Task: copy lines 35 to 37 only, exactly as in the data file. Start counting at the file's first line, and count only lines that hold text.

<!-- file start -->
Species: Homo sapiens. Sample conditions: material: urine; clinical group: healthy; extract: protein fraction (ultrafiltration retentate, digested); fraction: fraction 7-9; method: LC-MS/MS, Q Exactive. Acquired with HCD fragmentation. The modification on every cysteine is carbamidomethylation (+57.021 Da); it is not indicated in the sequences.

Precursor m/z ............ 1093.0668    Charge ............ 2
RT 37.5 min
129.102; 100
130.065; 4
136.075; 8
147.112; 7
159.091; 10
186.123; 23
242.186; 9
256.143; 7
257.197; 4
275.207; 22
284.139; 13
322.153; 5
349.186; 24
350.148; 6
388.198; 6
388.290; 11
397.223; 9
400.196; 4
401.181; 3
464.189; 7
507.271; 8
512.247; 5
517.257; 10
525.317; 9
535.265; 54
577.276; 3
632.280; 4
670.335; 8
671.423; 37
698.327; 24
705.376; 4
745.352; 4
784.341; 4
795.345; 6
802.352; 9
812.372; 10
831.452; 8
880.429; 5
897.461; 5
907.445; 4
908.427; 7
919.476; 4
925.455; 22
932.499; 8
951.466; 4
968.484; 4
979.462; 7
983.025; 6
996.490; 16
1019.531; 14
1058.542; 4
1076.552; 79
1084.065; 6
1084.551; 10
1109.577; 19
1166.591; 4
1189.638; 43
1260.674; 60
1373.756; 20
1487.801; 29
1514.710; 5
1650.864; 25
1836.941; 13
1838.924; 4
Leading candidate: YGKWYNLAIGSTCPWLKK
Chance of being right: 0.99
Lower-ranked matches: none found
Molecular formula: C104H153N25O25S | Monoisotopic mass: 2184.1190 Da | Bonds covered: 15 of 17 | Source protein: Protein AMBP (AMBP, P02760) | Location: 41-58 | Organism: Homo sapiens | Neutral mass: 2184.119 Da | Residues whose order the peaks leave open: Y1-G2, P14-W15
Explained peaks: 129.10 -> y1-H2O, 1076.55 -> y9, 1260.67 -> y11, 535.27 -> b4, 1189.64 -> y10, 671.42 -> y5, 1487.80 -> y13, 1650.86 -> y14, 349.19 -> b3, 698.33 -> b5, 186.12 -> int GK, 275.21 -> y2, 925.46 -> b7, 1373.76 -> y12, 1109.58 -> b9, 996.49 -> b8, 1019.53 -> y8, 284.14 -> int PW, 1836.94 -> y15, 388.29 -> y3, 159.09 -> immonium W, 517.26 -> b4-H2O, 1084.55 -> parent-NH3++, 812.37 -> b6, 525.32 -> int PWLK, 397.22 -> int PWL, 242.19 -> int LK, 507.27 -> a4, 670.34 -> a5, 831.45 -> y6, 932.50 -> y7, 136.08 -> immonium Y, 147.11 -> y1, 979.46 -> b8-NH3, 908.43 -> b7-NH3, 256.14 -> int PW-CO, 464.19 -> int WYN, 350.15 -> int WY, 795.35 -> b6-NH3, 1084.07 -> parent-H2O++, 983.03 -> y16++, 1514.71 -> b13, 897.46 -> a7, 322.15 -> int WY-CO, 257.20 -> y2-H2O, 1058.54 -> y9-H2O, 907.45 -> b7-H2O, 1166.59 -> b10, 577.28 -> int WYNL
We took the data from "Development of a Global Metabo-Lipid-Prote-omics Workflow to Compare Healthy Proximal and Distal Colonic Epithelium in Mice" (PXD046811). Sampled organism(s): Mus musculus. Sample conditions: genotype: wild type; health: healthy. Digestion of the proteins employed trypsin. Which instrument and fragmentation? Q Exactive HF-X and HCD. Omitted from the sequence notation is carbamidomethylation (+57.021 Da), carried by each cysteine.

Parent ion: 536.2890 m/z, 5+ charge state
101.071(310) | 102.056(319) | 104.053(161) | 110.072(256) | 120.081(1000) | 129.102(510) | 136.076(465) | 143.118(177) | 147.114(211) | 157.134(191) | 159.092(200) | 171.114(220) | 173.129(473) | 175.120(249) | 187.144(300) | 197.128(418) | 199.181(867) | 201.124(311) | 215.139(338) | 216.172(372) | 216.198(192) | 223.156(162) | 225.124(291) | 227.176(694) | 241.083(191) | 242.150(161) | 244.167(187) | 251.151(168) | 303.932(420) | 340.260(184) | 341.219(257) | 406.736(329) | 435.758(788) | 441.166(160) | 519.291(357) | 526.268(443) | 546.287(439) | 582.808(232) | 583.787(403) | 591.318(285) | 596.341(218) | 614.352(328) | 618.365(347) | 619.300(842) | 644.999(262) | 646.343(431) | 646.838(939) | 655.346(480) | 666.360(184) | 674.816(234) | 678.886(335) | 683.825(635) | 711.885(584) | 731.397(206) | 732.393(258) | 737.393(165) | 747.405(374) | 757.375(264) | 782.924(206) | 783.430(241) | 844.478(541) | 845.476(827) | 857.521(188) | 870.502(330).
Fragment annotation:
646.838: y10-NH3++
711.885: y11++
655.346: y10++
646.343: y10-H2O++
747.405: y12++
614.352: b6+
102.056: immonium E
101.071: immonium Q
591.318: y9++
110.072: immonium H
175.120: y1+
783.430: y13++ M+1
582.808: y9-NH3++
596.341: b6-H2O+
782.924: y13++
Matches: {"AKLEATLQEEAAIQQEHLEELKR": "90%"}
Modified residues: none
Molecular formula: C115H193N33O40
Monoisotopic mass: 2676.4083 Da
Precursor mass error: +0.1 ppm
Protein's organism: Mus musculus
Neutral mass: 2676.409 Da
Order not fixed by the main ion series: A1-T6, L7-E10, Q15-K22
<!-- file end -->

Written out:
745.352; 4
784.341; 4
795.345; 6